The Vole’s Fate
Eat or Be Eaten
Story and Photos by Faith Rudebusch
On hands and knees, I pulled the cheatgrass wedged against the garden fence, methodically checking for holes in the steel mesh.
A hawk circled overhead, its eerie cry echoing through the hills. I made my way around the hundred-foot perimeter of my vegetable garden, which is perched in the foothills south of Pocatello. An eight-foot-high pasture fence discourages the deer, while steel mesh stretches two feet underground to one foot above the ground.
Excessive? Perhaps, I thought, during a two-week period devoted to digging the ditch to bury the steel mesh. Certainly, I thought, as I tallied the cost of the materials. Absolutely not, I decided, as I surveyed the vole-riddled hillside below.
Voles are pretty cute, for rodents. I first made their acquaintance during a months-long research trip to Alaska during graduate school. There, on the tundra of an Aleutian island long abandoned by humans, we became rather intimate, as they insisted on burrowing underneath my tent. The voles were generally polite downstairs tenants, quiet and respectful. As good neighbors should, they abstained from nibbling on my tent’s ground cloth, although I was never sure how many generations were squatting there. I certainly preferred them to the foxes, who periodically sprayed our tents with urine—which stinks, in case you’ve never had the pleasure.
In Alaska, we created a detailed food web, a kind of map of predators and prey. In this map, lines connect animals to what they eat—many, many lines connected to voles. While voles themselves mostly dine on plant roots, stems, and the occasional insect, there are very few predators that would turn down a juicy vole. Here in Idaho, they are a staple food source for raptors such as owls and hawks, as well as foxes, bobcats, badgers, coyotes, and snakes. Remove the voles, and the predators starve.
While voles would love to sink their teeth into the vegetables of my Idaho garden, they are poor climbers: hence the steel mesh. Even six inches of mesh is too much for them to scale, differentiating them from their cousins, the field mice, who sprint over the mesh at full speed to reach my strawberries.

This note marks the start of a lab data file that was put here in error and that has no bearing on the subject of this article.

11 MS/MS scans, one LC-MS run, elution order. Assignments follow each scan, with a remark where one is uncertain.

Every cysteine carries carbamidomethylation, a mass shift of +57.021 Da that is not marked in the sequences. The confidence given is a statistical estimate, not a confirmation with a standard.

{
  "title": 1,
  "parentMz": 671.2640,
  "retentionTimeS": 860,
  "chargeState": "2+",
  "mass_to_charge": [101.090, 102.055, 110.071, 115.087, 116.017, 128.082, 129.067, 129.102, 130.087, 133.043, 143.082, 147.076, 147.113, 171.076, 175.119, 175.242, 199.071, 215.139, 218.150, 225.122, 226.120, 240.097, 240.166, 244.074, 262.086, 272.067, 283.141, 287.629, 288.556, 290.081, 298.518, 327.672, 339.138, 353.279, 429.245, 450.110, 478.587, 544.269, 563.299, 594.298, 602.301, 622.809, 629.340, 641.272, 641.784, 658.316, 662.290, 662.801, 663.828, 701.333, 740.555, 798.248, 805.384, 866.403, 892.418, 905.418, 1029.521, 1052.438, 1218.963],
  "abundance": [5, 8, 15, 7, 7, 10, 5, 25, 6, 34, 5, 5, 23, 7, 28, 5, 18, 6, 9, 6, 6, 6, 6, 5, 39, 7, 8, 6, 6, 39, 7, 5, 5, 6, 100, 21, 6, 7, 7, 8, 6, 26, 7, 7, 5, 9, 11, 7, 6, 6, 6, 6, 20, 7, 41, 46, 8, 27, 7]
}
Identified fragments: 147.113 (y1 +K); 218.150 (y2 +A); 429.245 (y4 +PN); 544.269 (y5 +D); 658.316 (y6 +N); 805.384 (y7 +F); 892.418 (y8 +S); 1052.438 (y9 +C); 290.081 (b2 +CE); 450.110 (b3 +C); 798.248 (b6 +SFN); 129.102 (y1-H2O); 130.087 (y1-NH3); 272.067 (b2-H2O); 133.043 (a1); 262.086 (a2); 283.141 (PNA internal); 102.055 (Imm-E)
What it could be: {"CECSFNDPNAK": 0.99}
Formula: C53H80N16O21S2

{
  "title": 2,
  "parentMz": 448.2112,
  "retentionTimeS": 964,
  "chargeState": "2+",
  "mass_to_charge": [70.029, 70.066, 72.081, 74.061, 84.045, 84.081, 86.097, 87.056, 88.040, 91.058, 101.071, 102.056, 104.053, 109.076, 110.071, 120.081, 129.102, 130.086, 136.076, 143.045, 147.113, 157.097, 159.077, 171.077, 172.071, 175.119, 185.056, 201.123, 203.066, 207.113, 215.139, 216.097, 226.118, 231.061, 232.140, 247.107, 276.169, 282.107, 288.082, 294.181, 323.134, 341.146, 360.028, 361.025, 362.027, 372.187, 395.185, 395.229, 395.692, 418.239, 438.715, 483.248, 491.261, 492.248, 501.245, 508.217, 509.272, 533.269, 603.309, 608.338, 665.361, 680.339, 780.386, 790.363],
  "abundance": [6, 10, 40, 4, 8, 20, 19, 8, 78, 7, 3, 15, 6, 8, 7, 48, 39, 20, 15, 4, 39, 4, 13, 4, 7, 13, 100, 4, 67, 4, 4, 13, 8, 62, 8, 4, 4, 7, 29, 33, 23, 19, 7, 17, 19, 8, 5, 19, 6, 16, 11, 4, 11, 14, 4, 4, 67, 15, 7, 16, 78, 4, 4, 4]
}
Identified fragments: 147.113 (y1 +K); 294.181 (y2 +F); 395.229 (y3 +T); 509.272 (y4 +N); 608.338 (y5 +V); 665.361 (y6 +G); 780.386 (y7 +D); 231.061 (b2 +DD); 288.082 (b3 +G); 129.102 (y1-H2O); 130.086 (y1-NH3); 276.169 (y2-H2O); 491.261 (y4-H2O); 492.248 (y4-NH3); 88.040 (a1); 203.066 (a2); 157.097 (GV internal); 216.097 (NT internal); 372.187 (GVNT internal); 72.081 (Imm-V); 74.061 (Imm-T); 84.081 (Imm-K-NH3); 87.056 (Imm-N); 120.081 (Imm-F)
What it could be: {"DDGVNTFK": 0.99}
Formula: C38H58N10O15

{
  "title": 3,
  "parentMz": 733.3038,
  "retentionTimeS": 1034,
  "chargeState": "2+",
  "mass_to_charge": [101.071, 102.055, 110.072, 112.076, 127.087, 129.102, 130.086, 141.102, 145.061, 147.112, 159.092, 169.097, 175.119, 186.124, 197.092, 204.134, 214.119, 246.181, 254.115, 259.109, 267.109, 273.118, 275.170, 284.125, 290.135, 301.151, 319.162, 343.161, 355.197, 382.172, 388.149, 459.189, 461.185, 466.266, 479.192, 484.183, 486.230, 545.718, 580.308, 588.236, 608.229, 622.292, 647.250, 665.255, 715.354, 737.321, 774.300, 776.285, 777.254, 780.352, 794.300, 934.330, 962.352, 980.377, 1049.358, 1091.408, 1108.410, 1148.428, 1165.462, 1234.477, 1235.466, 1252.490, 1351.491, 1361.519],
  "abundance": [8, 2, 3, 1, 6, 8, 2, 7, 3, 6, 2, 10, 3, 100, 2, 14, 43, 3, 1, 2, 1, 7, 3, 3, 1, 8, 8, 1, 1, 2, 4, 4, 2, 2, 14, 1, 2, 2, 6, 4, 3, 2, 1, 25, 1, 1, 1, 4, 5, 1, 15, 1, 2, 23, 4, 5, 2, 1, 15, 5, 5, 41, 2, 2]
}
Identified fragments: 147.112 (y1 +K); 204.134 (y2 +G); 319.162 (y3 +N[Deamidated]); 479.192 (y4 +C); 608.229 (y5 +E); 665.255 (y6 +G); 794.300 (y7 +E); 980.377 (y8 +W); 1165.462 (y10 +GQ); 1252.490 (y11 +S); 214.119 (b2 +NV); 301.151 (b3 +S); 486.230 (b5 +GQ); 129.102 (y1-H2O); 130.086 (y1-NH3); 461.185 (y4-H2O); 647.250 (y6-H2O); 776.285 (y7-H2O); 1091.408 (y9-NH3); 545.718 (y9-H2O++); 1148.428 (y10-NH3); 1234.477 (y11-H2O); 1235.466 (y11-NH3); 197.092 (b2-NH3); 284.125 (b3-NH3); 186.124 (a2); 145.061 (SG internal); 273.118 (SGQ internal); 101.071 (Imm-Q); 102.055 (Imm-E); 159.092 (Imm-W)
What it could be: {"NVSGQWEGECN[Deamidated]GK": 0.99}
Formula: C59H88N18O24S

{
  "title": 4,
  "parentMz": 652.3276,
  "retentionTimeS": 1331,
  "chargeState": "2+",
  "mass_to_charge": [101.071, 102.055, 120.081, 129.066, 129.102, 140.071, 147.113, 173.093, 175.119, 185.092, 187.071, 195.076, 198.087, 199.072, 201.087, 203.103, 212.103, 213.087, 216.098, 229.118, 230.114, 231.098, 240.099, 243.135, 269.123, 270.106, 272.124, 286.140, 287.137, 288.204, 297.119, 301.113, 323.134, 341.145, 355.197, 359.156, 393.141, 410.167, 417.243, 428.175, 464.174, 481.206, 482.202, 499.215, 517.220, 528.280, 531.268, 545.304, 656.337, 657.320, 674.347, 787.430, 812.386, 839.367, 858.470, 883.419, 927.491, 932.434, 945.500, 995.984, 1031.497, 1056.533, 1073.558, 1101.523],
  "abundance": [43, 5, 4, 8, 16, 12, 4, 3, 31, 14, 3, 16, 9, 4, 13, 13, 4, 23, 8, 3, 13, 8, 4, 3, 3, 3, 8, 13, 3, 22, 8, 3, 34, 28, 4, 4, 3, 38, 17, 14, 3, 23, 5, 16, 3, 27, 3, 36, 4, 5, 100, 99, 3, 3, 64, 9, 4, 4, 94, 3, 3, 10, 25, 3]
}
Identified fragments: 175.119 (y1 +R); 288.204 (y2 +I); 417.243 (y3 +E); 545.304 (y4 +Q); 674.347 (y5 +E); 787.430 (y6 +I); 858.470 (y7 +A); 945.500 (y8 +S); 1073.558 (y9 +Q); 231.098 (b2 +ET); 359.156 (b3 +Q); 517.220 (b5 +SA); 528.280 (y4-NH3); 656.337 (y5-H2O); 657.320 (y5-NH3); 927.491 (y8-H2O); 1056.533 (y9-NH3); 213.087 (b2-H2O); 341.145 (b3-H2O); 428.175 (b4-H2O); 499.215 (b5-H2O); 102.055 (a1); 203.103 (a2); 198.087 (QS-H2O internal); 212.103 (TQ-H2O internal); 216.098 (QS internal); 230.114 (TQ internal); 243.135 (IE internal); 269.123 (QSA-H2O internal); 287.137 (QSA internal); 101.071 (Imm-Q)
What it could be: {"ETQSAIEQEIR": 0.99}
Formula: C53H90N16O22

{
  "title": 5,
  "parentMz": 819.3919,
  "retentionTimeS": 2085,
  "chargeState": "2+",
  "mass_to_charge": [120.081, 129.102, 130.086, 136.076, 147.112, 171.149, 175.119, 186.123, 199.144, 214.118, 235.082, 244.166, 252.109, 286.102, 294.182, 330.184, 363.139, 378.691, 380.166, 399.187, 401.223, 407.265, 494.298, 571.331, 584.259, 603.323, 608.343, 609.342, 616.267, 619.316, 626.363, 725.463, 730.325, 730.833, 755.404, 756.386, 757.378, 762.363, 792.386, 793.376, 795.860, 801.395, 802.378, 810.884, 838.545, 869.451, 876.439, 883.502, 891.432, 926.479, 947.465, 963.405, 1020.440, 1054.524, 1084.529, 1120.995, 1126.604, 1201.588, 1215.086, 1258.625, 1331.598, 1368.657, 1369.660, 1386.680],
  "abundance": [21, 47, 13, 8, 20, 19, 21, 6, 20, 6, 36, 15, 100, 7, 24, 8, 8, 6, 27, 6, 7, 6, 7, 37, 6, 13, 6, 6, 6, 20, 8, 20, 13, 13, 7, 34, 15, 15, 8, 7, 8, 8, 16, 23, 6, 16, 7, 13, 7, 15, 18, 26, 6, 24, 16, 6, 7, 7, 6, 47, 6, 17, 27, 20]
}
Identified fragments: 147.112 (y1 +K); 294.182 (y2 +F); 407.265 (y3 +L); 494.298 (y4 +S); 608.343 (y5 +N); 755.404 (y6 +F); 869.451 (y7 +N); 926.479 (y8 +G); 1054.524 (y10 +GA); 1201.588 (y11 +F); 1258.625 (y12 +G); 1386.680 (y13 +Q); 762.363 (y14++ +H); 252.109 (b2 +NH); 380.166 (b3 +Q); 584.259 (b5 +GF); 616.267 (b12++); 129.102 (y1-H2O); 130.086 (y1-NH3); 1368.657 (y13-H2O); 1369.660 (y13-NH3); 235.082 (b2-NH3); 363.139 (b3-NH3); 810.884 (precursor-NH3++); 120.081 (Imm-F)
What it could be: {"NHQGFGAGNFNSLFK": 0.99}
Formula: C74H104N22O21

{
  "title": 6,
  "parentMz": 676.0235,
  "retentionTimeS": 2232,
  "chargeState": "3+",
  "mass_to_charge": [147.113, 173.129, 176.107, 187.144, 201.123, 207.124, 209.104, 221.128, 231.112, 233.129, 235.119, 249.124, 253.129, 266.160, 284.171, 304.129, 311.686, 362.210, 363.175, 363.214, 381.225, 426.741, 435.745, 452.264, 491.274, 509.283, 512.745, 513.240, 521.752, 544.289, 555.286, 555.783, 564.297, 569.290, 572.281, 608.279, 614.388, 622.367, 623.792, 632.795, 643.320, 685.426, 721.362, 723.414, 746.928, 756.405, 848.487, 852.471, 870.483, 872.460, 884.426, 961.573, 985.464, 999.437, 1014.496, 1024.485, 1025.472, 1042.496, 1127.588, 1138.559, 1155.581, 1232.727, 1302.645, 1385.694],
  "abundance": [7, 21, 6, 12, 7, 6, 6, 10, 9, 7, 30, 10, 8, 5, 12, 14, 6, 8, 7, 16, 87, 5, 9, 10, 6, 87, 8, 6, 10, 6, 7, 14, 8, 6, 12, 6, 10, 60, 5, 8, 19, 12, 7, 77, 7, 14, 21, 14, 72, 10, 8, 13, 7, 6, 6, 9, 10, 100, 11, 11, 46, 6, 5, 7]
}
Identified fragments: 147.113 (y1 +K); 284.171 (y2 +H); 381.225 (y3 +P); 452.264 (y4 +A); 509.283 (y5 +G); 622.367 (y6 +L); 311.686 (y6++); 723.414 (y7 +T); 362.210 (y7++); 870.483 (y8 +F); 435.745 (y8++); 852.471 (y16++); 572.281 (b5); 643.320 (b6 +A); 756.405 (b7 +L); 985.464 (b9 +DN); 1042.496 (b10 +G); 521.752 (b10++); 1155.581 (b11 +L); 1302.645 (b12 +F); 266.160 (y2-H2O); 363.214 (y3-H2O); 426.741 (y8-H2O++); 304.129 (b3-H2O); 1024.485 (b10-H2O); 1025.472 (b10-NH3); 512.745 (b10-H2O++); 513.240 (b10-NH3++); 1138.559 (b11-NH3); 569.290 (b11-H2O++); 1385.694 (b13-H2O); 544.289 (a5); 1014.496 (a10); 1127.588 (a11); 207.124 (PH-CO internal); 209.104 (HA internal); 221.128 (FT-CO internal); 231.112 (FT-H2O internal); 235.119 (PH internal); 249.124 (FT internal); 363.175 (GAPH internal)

My fence’s validation came several years after its construction, via a stealth attack in the dead of winter. The spinach, carrots, kale, and lettuce snuggled innocently under their blankets in the hoop house, waiting to be harvested. They weren’t my primary concern, since I’d just given birth to my second daughter and wasn’t enthusiastic about digging the snow from around the hoop house door to check on them. But I was dreaming of delicious harvests every time I looked out at the white landscape, and I was full of anticipation when I finally ventured out to see how my green babies had fared during my absence.
At first glance, everything looked fine. The soil was damp, the hoop house plastic was holding up under the weight of the snow, and the spinach leaves were crisp and green. Unfortunately, they were no longer attached to anything: their roots and stems had been devoured.
It’s what I’ve always feared, I thought: enough of the voles have survived that they’ve piled themselves against the fence and are climbing over their relatives’ bodies to reach the promised land of spinach and kale. Vole populations boom and bust every few years, and this was a boom year: voles were everywhere. During boom summers, the trails are littered with vole carcasses run over by mountain bikes. While out walking, I have accidentally stepped on running voles. And they don’t hibernate: when the snow melts on south-facing slopes, brand new vole encampments are revealed.
I salvaged a few carrots while I stewed over my options . . . a higher fence? Embedded with razors? And guarded by those three mountain lions previously spotted loitering in our yard?
When the snow melted (and my in-laws were in town, monopolizing the baby and her sister), I got around to inspecting my fence. Vole runs surrounded three sides of the garden, but the voles weren’t climbing my fence. Instead, trails of droppings indicated only three doorways into the garden: two walnut-sized holes in the fence and a stick leaning against the fence, making a kind of ramp. I patched the holes and cleared the weeds from around the fence, and my husband Rick (who is assigned only unpleasant garden chores), trapped the voles in time for spring planting. Seven or eight of them had managed to get in, enough to eat my entire winter garden.
Predictably, the vole population declined the following winter. Once my garden was safe, I recalled that these short-lived, fast-breeding fuzz balls are the bread and butter of countless animals. The hawks’ cry, the scent of the nearby foxes, a bobcat’s footprints in new snow, these remnants of wilderness are as dependent on voles as we humans are dependent on our potato fields. So I watched the voles’ progress through the sagebrush-strewn hill below my garden with benevolent curiosity, noting the architectural changes to their runs as their numbers waxed and waned, just as they did long before the first humans ever set foot in these hills.
And the garden? So far, the voles haven’t breached the fence again. Eventually, I lapsed into complacency, congratulating myself on my impenetrable fence. Until two summers later, when the pocket gophers arrived . . . but that’s another story.